Kramer vs. Kramer is essentially a character-driven drama. While there is little to be said for its technical direction, though to be sure it is ably directed and written for the screen by Robert Benton, this picture’ strength lies in its performances, furnished intelligently by both Dustin Hoffman and Meryl Streep.
Ted Kramer’ (Hoffman) obsession with his career as an advertising executive and resultant indifference to his wife Joanna (Streep) has driven her away. Kramer is left to raise their son of five years on his own. At first the two have an antagonistic relationship as Billy struggles to adapt to life without his loving mother and Ted is forced to sacrifice the work he loves to care for the boy. Kramer befriends his neighbor Margaret, also a single parent and the woman who advised Joanna to leave. She witnesses firsthand the transformation of Ted and Billy, who grow to have a tender relationship. A year and a half after abandoning her family Joanna returns to New York to reclaim her son. The struggle for custody ensues.
On the surface Kramer vs. Kramer, as the title implies, is a dramatization of a narrative we are all too familiar with in America; namely the tragic compromises that follow from divorce, particularly when a young child enters the calculus of what is ultimately a vicious legal battle. But more than that, at bottom, this film is about a man learning to be a father; to meet his encumbered obligation and live for something outside of himself. This allows Benton some license for humor: an early scene of Kramer attempting to cook breakfast for the boy resulting in a disaster of French toast stands out. It also allows Hoffman to express himself in some of the films more affecting scenes: reading to the boy before bed, dashing through the streets of Manhattan clenching him in his arms after a playground incident followed by a beautifully shot sequence of Kramer supporting his head and whispering to him while a doctor sutures the gash above his eye.
The truly transforming event for Kramer is the legal battle itself. He loses his job because of it and, to evince his competence as a parent before the court, is forced to find another job immediately. He tells his lawyer to give him 24 hours in which time he practically demands a job at another firm which pays less and for which he is overqualified. The trial montage itself is theater for some of the more arresting exchanges in the film but is also, unfortunately, unrealistically intense. The lawyers continually berate both of our titular characters, something that would never happen in reality, eliciting tears from Joanna when confronted with the accusation of failing at her every relationship. This may, however, be a necessary sin for a climactic reason as well as a thematic one and, regardless, the approach at least feels authentic. In these scenes the Kramers confront their demons and begin to question for the first time whether either one of them is fit to parent. They also realize they have both selfishly and childishly hurt the other for the sake of custody.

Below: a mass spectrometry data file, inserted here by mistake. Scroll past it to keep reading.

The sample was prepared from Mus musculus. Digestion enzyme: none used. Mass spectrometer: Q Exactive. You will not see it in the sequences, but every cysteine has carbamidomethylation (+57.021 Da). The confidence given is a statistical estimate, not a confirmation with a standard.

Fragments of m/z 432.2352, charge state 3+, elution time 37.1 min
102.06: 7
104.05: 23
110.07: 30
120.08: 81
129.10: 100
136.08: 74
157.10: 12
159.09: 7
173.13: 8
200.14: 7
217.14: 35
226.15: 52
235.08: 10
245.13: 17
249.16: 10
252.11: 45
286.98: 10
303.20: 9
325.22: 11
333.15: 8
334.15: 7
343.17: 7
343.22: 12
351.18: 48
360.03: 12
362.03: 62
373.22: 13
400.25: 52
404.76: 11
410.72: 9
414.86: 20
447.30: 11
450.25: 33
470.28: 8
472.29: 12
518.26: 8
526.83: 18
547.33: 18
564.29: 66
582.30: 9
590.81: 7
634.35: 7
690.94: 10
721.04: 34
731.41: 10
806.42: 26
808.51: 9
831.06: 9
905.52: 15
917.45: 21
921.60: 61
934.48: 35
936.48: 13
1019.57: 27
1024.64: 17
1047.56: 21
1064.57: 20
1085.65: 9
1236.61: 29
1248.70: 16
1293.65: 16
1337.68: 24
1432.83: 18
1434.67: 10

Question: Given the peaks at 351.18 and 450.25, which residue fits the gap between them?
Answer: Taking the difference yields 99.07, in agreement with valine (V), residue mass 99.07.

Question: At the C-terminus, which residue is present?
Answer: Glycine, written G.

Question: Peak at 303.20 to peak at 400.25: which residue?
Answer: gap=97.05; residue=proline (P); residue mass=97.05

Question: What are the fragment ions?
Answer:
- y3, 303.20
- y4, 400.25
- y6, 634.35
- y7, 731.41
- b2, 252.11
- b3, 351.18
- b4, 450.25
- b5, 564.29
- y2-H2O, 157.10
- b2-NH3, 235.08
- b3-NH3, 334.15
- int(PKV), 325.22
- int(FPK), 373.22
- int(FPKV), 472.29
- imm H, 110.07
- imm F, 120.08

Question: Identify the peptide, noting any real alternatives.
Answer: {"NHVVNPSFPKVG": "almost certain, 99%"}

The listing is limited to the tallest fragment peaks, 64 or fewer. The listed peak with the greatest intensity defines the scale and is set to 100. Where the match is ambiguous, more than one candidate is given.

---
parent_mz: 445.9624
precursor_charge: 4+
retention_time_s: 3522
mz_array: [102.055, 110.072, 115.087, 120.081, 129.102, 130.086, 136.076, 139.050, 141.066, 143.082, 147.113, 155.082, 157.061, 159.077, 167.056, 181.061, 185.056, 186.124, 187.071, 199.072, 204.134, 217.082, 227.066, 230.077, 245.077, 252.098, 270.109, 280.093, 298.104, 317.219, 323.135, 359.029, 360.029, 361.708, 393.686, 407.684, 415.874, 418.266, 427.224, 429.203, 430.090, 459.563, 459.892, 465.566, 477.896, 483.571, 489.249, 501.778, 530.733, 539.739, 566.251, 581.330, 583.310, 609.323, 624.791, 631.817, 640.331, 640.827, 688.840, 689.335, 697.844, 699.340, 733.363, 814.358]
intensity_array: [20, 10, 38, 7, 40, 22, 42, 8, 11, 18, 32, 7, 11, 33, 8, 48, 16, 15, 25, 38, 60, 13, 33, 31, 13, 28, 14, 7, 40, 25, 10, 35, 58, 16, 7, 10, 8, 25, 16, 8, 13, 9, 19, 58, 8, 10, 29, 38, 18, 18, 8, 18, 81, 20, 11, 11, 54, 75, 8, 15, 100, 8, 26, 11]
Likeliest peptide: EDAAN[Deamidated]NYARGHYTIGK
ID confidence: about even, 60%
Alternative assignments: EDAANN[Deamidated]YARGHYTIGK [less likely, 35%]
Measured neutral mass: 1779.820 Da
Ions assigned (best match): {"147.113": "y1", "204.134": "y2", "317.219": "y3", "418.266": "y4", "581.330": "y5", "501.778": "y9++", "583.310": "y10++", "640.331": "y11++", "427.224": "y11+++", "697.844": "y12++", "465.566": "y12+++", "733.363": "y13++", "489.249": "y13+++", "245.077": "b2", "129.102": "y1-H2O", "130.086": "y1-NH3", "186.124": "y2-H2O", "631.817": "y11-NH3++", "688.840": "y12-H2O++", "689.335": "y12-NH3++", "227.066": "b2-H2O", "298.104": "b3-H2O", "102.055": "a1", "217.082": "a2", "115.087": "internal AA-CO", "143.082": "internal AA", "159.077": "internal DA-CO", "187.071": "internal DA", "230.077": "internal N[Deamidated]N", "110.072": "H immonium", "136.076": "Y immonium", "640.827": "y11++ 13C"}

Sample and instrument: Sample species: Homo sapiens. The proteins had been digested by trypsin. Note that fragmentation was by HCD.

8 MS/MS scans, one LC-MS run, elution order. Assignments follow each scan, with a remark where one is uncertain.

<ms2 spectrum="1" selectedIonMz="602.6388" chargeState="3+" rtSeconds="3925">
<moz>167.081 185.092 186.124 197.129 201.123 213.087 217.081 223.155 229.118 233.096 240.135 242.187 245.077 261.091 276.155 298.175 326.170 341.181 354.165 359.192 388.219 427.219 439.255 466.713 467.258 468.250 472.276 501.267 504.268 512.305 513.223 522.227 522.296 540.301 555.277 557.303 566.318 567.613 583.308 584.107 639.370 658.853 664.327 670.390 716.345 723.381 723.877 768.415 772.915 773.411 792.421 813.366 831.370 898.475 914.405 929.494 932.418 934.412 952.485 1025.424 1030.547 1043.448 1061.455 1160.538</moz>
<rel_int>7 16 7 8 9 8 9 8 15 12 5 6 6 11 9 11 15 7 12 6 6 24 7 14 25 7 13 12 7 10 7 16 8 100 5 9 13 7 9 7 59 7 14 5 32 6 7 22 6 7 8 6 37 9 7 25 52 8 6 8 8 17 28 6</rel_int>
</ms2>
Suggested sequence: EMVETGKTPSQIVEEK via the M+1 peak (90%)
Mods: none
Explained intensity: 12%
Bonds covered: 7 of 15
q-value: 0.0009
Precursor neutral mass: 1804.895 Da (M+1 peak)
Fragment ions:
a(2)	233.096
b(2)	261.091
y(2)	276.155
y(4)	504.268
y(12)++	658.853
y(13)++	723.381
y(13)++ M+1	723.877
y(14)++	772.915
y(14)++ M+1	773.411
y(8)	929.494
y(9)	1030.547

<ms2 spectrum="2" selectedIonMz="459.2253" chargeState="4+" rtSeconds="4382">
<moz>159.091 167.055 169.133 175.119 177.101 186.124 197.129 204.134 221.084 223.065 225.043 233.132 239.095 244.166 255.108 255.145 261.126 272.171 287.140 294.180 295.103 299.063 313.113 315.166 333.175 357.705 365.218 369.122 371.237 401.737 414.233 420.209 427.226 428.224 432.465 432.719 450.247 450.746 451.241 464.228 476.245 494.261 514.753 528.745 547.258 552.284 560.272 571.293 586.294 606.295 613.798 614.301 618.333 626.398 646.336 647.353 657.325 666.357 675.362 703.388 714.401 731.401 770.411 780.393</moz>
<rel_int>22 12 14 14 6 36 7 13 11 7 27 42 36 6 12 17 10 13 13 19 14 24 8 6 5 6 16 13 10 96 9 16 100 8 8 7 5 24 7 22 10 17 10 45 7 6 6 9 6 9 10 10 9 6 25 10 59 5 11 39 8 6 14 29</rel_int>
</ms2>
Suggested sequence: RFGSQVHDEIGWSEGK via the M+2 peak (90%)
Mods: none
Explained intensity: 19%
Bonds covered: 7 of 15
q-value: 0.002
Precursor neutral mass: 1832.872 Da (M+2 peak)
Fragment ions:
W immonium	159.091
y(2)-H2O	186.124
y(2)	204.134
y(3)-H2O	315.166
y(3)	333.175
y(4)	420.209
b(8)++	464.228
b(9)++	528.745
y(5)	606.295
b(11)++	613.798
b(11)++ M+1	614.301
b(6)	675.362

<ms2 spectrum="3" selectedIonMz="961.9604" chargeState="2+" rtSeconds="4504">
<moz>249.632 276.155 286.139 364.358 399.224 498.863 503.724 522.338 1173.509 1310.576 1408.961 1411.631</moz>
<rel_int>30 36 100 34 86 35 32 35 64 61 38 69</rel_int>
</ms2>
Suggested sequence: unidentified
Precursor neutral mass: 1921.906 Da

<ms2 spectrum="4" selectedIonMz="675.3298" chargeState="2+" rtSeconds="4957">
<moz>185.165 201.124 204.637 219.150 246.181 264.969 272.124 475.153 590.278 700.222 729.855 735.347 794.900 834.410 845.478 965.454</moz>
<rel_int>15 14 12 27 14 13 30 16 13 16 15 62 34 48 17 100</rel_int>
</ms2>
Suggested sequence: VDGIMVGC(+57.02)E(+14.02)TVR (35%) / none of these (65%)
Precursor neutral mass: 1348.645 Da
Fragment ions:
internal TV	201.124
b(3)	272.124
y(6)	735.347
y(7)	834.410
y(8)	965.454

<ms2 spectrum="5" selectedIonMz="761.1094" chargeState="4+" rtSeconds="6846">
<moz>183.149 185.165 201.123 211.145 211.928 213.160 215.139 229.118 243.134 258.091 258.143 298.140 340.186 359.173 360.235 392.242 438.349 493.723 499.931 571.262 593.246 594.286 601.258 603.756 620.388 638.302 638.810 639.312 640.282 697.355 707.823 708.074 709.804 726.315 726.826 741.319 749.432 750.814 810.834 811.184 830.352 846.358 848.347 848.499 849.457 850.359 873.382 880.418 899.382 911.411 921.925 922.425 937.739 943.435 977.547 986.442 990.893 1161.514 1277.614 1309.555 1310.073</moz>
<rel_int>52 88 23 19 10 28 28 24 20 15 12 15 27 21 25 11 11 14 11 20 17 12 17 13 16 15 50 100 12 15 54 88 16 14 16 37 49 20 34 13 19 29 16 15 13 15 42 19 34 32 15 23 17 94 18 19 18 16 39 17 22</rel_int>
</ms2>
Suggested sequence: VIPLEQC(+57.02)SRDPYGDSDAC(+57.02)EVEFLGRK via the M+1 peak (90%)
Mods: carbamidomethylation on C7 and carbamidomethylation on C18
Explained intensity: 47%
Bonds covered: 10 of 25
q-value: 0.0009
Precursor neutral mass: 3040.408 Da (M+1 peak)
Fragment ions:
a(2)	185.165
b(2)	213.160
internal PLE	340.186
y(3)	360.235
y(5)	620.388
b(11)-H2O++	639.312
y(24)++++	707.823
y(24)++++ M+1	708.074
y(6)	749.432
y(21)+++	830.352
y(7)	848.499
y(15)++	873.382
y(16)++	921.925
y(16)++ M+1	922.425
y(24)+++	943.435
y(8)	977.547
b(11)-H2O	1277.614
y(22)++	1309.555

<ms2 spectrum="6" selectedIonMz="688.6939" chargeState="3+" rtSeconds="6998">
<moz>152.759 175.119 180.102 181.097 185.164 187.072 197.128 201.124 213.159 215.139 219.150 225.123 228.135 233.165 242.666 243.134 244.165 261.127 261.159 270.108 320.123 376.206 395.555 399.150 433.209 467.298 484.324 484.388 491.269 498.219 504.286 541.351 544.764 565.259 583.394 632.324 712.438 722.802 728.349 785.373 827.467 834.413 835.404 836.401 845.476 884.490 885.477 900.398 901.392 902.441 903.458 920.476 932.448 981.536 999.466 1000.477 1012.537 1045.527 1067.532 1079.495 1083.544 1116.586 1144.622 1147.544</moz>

One incisive narrative feature gleaned from the courtroom is Benton’s strong statement regarding the legal precedence of awarding custody to the mother by default, a form of judicial discrimination that began to change by the release of this film and which is practically non-existent today. Without condemnation the director grants equal weight and consideration for both Ted and Joanna’ views, while at the same time emphasizing the uphill battle for the father despite having cared for the boy for almost two years because the mother abdicated her responsibility. Ted, of course, bears some culpability for her departure as well as a moral burden for his prior neglect of his family.
This film’s major weakness, at least narratively, is the denouement. Instead of taking the obvious route of the boy going to live with Joanna, perhaps accompanied by a heartbreaking farewell between Ted and Billy, Benton decides to append a clichéd, feel-good ending. Ostensibly, Joanna’ guilt leads her to reject custody and allow Billy to stay with his father. You can kind of sense this happening before actually seeing it on screen, but still you might be thinking, “no, it’s too obvious.. this film won’t succumb to that kind of …” and then it happens. If you’ve identified more with the father it’s almost vindicating, but still it leaves a bad aftertaste. Aside from that minor infraction, however, the film accomplishes the modest goals it sets for itself and, despite being grossly overestimated by the Academy (winning Best Picture that year over Apocalypse Now), is ultimately an entertaining and endearing picture.